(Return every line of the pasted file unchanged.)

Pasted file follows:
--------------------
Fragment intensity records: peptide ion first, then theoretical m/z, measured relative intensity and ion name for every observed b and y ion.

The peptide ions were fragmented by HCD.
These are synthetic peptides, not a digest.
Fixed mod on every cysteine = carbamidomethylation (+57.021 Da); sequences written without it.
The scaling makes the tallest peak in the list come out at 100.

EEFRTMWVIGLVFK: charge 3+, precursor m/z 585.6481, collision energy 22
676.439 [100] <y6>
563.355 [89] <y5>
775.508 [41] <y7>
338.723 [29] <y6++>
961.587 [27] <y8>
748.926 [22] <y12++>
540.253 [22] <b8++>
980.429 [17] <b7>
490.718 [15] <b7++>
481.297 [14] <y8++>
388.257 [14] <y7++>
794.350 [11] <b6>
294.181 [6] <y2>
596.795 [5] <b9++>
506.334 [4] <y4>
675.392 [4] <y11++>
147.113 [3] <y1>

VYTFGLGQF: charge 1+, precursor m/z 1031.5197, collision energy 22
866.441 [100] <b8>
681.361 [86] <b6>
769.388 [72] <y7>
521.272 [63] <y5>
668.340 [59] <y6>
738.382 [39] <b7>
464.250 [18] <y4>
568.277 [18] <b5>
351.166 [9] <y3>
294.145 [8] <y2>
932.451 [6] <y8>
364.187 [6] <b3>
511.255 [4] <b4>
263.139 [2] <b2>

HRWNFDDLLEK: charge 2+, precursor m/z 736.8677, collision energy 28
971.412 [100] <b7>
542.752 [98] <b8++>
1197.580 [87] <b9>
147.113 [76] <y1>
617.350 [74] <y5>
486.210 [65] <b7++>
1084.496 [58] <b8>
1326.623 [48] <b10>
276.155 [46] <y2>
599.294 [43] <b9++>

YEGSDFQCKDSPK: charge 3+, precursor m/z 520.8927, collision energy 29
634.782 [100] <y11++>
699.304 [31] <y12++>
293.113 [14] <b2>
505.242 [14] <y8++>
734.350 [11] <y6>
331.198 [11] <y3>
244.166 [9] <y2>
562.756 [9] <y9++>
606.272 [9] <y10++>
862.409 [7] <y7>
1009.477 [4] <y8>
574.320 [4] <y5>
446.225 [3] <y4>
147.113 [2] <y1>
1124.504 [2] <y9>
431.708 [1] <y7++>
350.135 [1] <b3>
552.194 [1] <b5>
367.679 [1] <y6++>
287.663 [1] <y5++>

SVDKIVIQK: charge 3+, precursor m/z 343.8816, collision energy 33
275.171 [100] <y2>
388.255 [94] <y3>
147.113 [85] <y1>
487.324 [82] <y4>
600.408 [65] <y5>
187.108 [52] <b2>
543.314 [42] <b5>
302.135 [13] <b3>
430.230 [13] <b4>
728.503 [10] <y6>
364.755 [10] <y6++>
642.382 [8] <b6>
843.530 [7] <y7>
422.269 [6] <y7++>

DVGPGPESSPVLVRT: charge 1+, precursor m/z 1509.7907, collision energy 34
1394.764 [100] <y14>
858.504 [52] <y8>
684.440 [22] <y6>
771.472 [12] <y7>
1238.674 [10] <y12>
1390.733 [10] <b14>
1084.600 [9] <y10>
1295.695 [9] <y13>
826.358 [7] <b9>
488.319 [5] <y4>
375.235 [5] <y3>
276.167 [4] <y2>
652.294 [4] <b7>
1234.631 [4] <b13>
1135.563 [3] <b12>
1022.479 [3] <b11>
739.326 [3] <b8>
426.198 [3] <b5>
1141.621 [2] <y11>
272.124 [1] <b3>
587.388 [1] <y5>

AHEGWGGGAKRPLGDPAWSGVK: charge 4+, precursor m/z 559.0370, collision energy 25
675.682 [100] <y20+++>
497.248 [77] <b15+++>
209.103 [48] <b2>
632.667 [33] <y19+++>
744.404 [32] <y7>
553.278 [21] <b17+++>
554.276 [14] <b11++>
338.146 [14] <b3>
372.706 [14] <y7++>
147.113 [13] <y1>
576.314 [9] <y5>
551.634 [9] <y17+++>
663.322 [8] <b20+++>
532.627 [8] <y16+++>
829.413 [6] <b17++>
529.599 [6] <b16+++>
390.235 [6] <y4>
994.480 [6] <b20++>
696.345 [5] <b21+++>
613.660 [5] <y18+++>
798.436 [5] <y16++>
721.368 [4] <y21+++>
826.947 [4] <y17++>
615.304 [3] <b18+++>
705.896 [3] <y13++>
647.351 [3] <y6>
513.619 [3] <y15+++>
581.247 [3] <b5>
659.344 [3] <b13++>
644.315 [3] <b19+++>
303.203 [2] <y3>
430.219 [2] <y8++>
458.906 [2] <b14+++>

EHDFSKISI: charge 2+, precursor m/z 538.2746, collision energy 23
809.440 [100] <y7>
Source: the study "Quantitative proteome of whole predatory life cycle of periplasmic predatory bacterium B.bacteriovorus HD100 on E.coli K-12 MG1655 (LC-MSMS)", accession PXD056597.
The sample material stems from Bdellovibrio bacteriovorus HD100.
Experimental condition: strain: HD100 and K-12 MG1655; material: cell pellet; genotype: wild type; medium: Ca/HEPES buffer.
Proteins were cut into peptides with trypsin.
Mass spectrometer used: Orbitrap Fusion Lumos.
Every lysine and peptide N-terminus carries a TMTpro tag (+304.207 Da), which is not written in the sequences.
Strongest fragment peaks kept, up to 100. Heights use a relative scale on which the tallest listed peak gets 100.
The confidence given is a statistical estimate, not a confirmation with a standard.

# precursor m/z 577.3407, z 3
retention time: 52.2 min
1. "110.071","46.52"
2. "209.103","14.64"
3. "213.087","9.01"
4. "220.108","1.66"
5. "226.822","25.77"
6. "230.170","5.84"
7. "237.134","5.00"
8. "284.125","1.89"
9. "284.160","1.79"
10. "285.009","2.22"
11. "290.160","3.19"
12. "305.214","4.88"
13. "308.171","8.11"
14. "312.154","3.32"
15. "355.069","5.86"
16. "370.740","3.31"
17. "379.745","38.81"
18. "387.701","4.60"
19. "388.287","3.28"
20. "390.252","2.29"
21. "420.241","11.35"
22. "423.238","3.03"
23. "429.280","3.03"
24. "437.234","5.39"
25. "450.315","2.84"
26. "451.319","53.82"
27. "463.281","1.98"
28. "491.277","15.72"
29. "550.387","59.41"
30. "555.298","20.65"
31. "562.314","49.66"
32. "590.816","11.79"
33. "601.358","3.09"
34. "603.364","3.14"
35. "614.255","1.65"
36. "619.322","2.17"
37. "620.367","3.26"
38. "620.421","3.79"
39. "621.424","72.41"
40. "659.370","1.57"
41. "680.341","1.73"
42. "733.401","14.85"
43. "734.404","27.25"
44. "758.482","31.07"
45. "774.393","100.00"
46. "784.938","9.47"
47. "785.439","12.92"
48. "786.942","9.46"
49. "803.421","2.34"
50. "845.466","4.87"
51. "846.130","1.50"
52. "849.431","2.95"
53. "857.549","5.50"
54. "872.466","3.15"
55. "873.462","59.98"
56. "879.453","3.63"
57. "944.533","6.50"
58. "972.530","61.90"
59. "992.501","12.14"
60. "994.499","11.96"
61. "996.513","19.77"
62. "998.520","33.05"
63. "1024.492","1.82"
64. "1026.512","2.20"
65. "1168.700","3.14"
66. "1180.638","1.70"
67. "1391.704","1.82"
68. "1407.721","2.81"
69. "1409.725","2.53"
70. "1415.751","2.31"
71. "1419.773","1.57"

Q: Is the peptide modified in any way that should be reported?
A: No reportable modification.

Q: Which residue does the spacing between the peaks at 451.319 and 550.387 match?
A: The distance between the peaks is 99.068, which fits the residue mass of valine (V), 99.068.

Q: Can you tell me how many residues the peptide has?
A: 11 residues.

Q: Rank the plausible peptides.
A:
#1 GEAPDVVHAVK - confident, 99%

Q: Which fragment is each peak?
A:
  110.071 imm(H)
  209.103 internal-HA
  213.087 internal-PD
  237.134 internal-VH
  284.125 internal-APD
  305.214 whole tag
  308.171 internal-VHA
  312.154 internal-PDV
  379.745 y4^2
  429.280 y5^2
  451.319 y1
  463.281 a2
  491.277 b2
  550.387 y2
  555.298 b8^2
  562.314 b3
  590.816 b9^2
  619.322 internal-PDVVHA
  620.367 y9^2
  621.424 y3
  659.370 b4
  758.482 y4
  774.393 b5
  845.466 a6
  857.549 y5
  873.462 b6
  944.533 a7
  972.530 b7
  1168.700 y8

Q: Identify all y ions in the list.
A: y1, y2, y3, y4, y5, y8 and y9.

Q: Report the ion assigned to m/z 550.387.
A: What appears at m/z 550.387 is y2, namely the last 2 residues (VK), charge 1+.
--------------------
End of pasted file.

Fragment intensity records: peptide ion first, then theoretical m/z, measured relative intensity and ion name for every observed b and y ion.

The peptide ions were fragmented by HCD.
These are synthetic peptides, not a digest.
Fixed mod on every cysteine = carbamidomethylation (+57.021 Da); sequences written without it.
The scaling makes the tallest peak in the list come out at 100.

EEFRTMWVIGLVFK: charge 3+, precursor m/z 585.6481, collision energy 22
676.439 [100] <y6>
563.355 [89] <y5>
775.508 [41] <y7>
338.723 [29] <y6++>
961.587 [27] <y8>
748.926 [22] <y12++>
540.253 [22] <b8++>
980.429 [17] <b7>
490.718 [15] <b7++>
481.297 [14] <y8++>
388.257 [14] <y7++>
794.350 [11] <b6>
294.181 [6] <y2>
596.795 [5] <b9++>
506.334 [4] <y4>
675.392 [4] <y11++>
147.113 [3] <y1>

VYTFGLGQF: charge 1+, precursor m/z 1031.5197, collision energy 22
866.441 [100] <b8>
681.361 [86] <b6>
769.388 [72] <y7>
521.272 [63] <y5>
668.340 [59] <y6>
738.382 [39] <b7>
464.250 [18] <y4>
568.277 [18] <b5>
351.166 [9] <y3>
294.145 [8] <y2>
932.451 [6] <y8>
364.187 [6] <b3>
511.255 [4] <b4>
263.139 [2] <b2>

HRWNFDDLLEK: charge 2+, precursor m/z 736.8677, collision energy 28
971.412 [100] <b7>
542.752 [98] <b8++>
1197.580 [87] <b9>
147.113 [76] <y1>
617.350 [74] <y5>
486.210 [65] <b7++>
1084.496 [58] <b8>
1326.623 [48] <b10>
276.155 [46] <y2>
599.294 [43] <b9++>

YEGSDFQCKDSPK: charge 3+, precursor m/z 520.8927, collision energy 29
634.782 [100] <y11++>
699.304 [31] <y12++>
293.113 [14] <b2>
505.242 [14] <y8++>
734.350 [11] <y6>
331.198 [11] <y3>
244.166 [9] <y2>
562.756 [9] <y9++>
606.272 [9] <y10++>
862.409 [7] <y7>
1009.477 [4] <y8>
574.320 [4] <y5>
446.225 [3] <y4>
147.113 [2] <y1>
1124.504 [2] <y9>
431.708 [1] <y7++>
350.135 [1] <b3>
552.194 [1] <b5>
367.679 [1] <y6++>
287.663 [1] <y5++>

SVDKIVIQK: charge 3+, precursor m/z 343.8816, collision energy 33
275.171 [100] <y2>
388.255 [94] <y3>
147.113 [85] <y1>
487.324 [82] <y4>
600.408 [65] <y5>
187.108 [52] <b2>
543.314 [42] <b5>
302.135 [13] <b3>
430.230 [13] <b4>
728.503 [10] <y6>
364.755 [10] <y6++>
642.382 [8] <b6>
843.530 [7] <y7>
422.269 [6] <y7++>

DVGPGPESSPVLVRT: charge 1+, precursor m/z 1509.7907, collision energy 34
1394.764 [100] <y14>
858.504 [52] <y8>
684.440 [22] <y6>
771.472 [12] <y7>
1238.674 [10] <y12>
1390.733 [10] <b14>
1084.600 [9] <y10>
1295.695 [9] <y13>
826.358 [7] <b9>
488.319 [5] <y4>
375.235 [5] <y3>
276.167 [4] <y2>
652.294 [4] <b7>
1234.631 [4] <b13>
1135.563 [3] <b12>
1022.479 [3] <b11>
739.326 [3] <b8>
426.198 [3] <b5>
1141.621 [2] <y11>
272.124 [1] <b3>
587.388 [1] <y5>

AHEGWGGGAKRPLGDPAWSGVK: charge 4+, precursor m/z 559.0370, collision energy 25
675.682 [100] <y20+++>
497.248 [77] <b15+++>
209.103 [48] <b2>
632.667 [33] <y19+++>
744.404 [32] <y7>
553.278 [21] <b17+++>
554.276 [14] <b11++>
338.146 [14] <b3>
372.706 [14] <y7++>
147.113 [13] <y1>
576.314 [9] <y5>
551.634 [9] <y17+++>
663.322 [8] <b20+++>
532.627 [8] <y16+++>
829.413 [6] <b17++>
529.599 [6] <b16+++>
390.235 [6] <y4>
994.480 [6] <b20++>
696.345 [5] <b21+++>
613.660 [5] <y18+++>
798.436 [5] <y16++>
721.368 [4] <y21+++>
826.947 [4] <y17++>
615.304 [3] <b18+++>
705.896 [3] <y13++>
647.351 [3] <y6>
513.619 [3] <y15+++>
581.247 [3] <b5>
659.344 [3] <b13++>
644.315 [3] <b19+++>
303.203 [2] <y3>
430.219 [2] <y8++>
458.906 [2] <b14+++>

EHDFSKISI: charge 2+, precursor m/z 538.2746, collision energy 23
809.440 [100] <y7>
Source: the study "Quantitative proteome of whole predatory life cycle of periplasmic predatory bacterium B.bacteriovorus HD100 on E.coli K-12 MG1655 (LC-MSMS)", accession PXD056597.
The sample material stems from Bdellovibrio bacteriovorus HD100.
Experimental condition: strain: HD100 and K-12 MG1655; material: cell pellet; genotype: wild type; medium: Ca/HEPES buffer.
Proteins were cut into peptides with trypsin.
Mass spectrometer used: Orbitrap Fusion Lumos.
Every lysine and peptide N-terminus carries a TMTpro tag (+304.207 Da), which is not written in the sequences.
Strongest fragment peaks kept, up to 100. Heights use a relative scale on which the tallest listed peak gets 100.
The confidence given is a statistical estimate, not a confirmation with a standard.

# precursor m/z 577.3407, z 3
retention time: 52.2 min
1. "110.071","46.52"
2. "209.103","14.64"
3. "213.087","9.01"
4. "220.108","1.66"
5. "226.822","25.77"
6. "230.170","5.84"
7. "237.134","5.00"
8. "284.125","1.89"
9. "284.160","1.79"
10. "285.009","2.22"
11. "290.160","3.19"
12. "305.214","4.88"
13. "308.171","8.11"
14. "312.154","3.32"
15. "355.069","5.86"
16. "370.740","3.31"
17. "379.745","38.81"
18. "387.701","4.60"
19. "388.287","3.28"
20. "390.252","2.29"
21. "420.241","11.35"
22. "423.238","3.03"
23. "429.280","3.03"
24. "437.234","5.39"
25. "450.315","2.84"
26. "451.319","53.82"
27. "463.281","1.98"
28. "491.277","15.72"
29. "550.387","59.41"
30. "555.298","20.65"
31. "562.314","49.66"
32. "590.816","11.79"
33. "601.358","3.09"
34. "603.364","3.14"
35. "614.255","1.65"
36. "619.322","2.17"
37. "620.367","3.26"
38. "620.421","3.79"
39. "621.424","72.41"
40. "659.370","1.57"
41. "680.341","1.73"
42. "733.401","14.85"
43. "734.404","27.25"
44. "758.482","31.07"
45. "774.393","100.00"
46. "784.938","9.47"
47. "785.439","12.92"
48. "786.942","9.46"
49. "803.421","2.34"
50. "845.466","4.87"
51. "846.130","1.50"
52. "849.431","2.95"
53. "857.549","5.50"
54. "872.466","3.15"
55. "873.462","59.98"
56. "879.453","3.63"
57. "944.533","6.50"
58. "972.530","61.90"
59. "992.501","12.14"
60. "994.499","11.96"
61. "996.513","19.77"
62. "998.520","33.05"
63. "1024.492","1.82"
64. "1026.512","2.20"
65. "1168.700","3.14"
66. "1180.638","1.70"
67. "1391.704","1.82"
68. "1407.721","2.81"
69. "1409.725","2.53"
70. "1415.751","2.31"
71. "1419.773","1.57"

Q: Is the peptide modified in any way that should be reported?
A: No reportable modification.

Q: Which residue does the spacing between the peaks at 451.319 and 550.387 match?
A: The distance between the peaks is 99.068, which fits the residue mass of valine (V), 99.068.

Q: Can you tell me how many residues the peptide has?
A: 11 residues.

Q: Rank the plausible peptides.
A:
#1 GEAPDVVHAVK - confident, 99%

Q: Which fragment is each peak?
A:
  110.071 imm(H)
  209.103 internal-HA
  213.087 internal-PD
  237.134 internal-VH
  284.125 internal-APD
  305.214 whole tag
  308.171 internal-VHA
  312.154 internal-PDV
  379.745 y4^2
  429.280 y5^2
  451.319 y1
  463.281 a2
  491.277 b2
  550.387 y2
  555.298 b8^2
  562.314 b3
  590.816 b9^2
  619.322 internal-PDVVHA
  620.367 y9^2
  621.424 y3
  659.370 b4
  758.482 y4
  774.393 b5
  845.466 a6
  857.549 y5
  873.462 b6
  944.533 a7
  972.530 b7
  1168.700 y8

Q: Identify all y ions in the list.
A: y1, y2, y3, y4, y5, y8 and y9.

Q: Report the ion assigned to m/z 550.387.
A: What appears at m/z 550.387 is y2, namely the last 2 residues (VK), charge 1+.